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Dry January. It’s a public health campaign started in 2014 in England, to urge people to abstain from alcohol for the month of January. Even though this is relatively new as a public health campaign, the Finnish people recognized “Sober January” in 1942. All comes in recognition that many of us engage in more drinking during the holiday times of November and December. And a month of abstinence would “do a body good”, while also resetting our normal habits of moderate alcohol intake.
During “Dry January,” people
commit to skipping booze for the month, and the challenge may pay off with some
major benefits to your health.
In Rhode Island, Chef Walter Potenza
tells us why this tradition in Italy follows the holidays and is a good thing
to do for the body. “The beer belly,
guys, is real!” Water says.
to the Chef:
About Walter Potenza: there is a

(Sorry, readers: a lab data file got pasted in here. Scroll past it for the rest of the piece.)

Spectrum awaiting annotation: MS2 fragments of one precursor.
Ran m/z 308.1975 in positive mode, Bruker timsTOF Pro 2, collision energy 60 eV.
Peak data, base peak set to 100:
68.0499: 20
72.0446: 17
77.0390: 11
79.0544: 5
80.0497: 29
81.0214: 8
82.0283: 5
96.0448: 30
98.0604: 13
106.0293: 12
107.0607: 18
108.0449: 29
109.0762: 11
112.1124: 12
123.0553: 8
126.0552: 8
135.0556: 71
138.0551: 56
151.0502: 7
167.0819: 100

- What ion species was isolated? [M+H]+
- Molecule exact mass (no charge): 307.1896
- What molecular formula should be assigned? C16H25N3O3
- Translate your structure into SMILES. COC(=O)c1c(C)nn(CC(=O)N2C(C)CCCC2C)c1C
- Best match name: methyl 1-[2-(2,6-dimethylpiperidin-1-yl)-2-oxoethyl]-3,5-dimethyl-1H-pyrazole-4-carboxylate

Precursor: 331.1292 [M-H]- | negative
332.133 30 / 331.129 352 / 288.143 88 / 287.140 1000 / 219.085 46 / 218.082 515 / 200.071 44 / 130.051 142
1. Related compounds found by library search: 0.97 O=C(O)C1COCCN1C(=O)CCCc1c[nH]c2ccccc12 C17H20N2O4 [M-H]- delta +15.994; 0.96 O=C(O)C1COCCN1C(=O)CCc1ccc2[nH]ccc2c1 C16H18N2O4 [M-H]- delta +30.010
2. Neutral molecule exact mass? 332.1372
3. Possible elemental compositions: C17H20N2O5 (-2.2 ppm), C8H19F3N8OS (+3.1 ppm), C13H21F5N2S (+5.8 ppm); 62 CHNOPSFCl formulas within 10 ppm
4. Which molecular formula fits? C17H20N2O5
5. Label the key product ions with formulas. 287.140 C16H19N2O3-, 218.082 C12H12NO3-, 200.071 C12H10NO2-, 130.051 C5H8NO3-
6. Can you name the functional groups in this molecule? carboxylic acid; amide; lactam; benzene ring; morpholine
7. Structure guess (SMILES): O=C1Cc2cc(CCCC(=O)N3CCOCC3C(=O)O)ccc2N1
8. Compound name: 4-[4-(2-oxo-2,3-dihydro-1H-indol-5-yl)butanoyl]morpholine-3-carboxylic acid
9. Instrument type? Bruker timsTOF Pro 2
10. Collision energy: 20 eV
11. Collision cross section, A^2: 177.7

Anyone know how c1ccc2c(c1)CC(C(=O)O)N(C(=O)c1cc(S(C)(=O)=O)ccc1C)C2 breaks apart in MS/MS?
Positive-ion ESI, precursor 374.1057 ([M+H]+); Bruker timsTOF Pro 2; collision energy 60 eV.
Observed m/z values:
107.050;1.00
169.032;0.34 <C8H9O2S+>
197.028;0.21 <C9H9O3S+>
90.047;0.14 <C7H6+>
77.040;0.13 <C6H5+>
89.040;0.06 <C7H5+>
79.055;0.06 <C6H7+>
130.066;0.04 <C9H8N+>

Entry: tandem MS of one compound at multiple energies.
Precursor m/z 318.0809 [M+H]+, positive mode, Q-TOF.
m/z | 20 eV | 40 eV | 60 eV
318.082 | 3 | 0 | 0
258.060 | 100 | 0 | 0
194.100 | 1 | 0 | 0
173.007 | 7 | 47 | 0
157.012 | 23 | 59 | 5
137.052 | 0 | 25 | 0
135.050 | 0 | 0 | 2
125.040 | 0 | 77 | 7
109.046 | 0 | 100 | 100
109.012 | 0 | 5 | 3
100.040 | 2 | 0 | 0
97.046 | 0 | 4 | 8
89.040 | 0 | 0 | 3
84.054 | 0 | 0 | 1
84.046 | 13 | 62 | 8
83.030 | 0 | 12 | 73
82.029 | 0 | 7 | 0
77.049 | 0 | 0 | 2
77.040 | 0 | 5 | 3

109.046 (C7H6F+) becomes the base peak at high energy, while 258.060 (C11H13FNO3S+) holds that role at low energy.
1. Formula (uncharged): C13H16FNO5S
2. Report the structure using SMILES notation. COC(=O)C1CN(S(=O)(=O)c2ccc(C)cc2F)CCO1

constant, recognizable thread in the career of Walter Potenza to elevate the
level of Italian culinary culture in the United States. Besides his
unquestionable culinary talent and his winning business perspective, Chef
Walter has been and is a relentless educator, with passion and knowledge, who
contributes to defeat stereotypes. His life, his career and his values
are a model, an example to follow, by any chef of Italian gastronomy working
outside Italy. A native of Mosciano Sant’ Angelo in Abruzzo, Italy, is known as
one of the most passionate and accomplished practitioners of traditional and
historical Italian cooking in the nation. His fields of expertise include
Terracotta Cookery, Historical Cookery from the Roman Empire to the Unification
of Italy, the Cuisines of the Sephardim Italian Jewish Heritage, and the
Mediterranean 21 Health & Wellness, with major emphasis on Diabetes, Celiac
and the Cuisines of the 21 countries present in the MED basin.